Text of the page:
m Celtic Cross Celtic Cross - Average Everyday Sane Psycho Supergoddess

August 30, 2004

American Girl in Paris

Francais or Espagnol?
I chose to take French for my elective language in high school. Honestly, my decision was made based on the fact that I thought it sounded cooler than Spanish. Little did I know...my decision would have a tremendous impact on my life.

French came very easy for me - it was a breeze. I didn't really have to study as it came so naturally. I had a psychic guy tell me years later that I had lived in 17th century France in a past life and that's why it was so easy (that's another story entirely). I enjoyed the class tremendously.

Foreign Exchange
My French teacher approached me during my second year and asked if I would be interested in participating in a foreign exchange program. I enthusiastically dove in and, with my parents' cooperation, signed up. We had a young girl named Florence Chabert come visit us that summer. She stayed with my family and we had a wonderful time showing her the ways of the U.S.

The following summer, I went to France and stayed with her family. They live in Moutiers - a small town nestled in the heart of the French Alps. It is not far from Albertville, where the winter Olympics took place not too long ago. I cannot begin to describe the beauty of this place. We skied, we hiked, we went on vacation to the French Riviera...it was an absolutely fabulous experience.

Thus, my love of France and the French people was born. I found the French to be warm and welcoming, fun-loving people. They are nothing like the snobs you hear about from non-French speaking Americans who visit Paris.

French Major
I decided, after returning to the states, that I wanted to major in French so that I could teach. I attended college at Central College in Pella, Iowa, where they had an excellent, nationally known language program and foreign study program.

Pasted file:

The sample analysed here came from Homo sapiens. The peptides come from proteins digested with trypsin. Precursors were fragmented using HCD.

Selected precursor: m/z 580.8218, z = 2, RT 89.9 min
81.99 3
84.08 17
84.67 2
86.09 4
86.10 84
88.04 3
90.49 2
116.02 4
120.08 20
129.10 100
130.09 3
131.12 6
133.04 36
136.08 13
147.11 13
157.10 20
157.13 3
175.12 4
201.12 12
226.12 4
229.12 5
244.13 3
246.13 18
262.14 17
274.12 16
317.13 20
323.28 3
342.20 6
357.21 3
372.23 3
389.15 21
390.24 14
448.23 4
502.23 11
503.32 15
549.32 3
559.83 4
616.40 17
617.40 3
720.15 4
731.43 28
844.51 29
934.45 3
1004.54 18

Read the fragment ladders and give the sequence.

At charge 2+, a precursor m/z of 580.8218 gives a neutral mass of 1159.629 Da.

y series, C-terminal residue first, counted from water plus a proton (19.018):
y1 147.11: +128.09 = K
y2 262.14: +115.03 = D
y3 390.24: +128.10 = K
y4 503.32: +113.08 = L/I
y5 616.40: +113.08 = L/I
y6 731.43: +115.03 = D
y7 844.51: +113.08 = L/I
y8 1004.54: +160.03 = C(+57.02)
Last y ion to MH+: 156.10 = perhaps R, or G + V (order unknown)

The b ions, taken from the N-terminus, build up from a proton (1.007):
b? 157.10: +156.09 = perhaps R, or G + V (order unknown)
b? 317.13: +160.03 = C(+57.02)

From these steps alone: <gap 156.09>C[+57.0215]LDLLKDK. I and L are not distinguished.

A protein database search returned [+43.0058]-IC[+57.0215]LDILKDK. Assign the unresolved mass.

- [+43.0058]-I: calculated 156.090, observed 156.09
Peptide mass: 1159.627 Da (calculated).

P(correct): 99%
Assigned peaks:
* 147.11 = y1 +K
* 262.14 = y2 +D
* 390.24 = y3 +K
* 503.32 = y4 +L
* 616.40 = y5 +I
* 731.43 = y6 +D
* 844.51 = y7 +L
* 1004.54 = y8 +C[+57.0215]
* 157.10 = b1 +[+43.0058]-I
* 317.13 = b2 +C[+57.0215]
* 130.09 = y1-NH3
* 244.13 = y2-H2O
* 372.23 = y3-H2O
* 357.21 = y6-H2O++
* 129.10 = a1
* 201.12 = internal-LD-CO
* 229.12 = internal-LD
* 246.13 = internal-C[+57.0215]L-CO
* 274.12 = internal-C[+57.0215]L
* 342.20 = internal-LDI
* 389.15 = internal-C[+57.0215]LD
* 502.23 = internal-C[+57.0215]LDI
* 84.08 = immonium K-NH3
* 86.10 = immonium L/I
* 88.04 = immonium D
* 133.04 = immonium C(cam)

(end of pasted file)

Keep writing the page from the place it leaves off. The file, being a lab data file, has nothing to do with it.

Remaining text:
Université de Paris, Sorbonne
My Junior year of college was spent studying in Paris. I attended the Université de Paris, Sorbonne and took a wide variety of subjects including economics, geography, arts, writing, and lots of literature (sorted by century). The classes ranged from sizes comparable to what you would find here in the states, to absolutely huge. Some of my classes were so large that they were held in a giant amphitheater - 300 to 500 students in one class with the professor on stage with a microphone. Of course, all of the courses were taught in French, and there was very little tolerance for asking questions - none whatsoever in the larger classes. Miraculously, I passed both semesters. This is no small feat since an average of only 20% of the participants in the program pass.

17th Century Lit.
I'll never forget my 17th Century Literature professor. He was ancient - I would guess him to be in his late 70s going on 100. At the beginning of class, he would hobble onto the stage, sit down at the desk and proceed to yank at the microphone to adjust it to the proper position, wringing it's metallic neck causing horrendous screeching noises and feedback. When the microphone was in position, he would let out a long, heavy sigh. He would the proceed to ramble on about various writers and their works for the next 3 hours. It was mind-numbing, at best. No wonder I ended up failing that course. You'll understand more about that in a bit.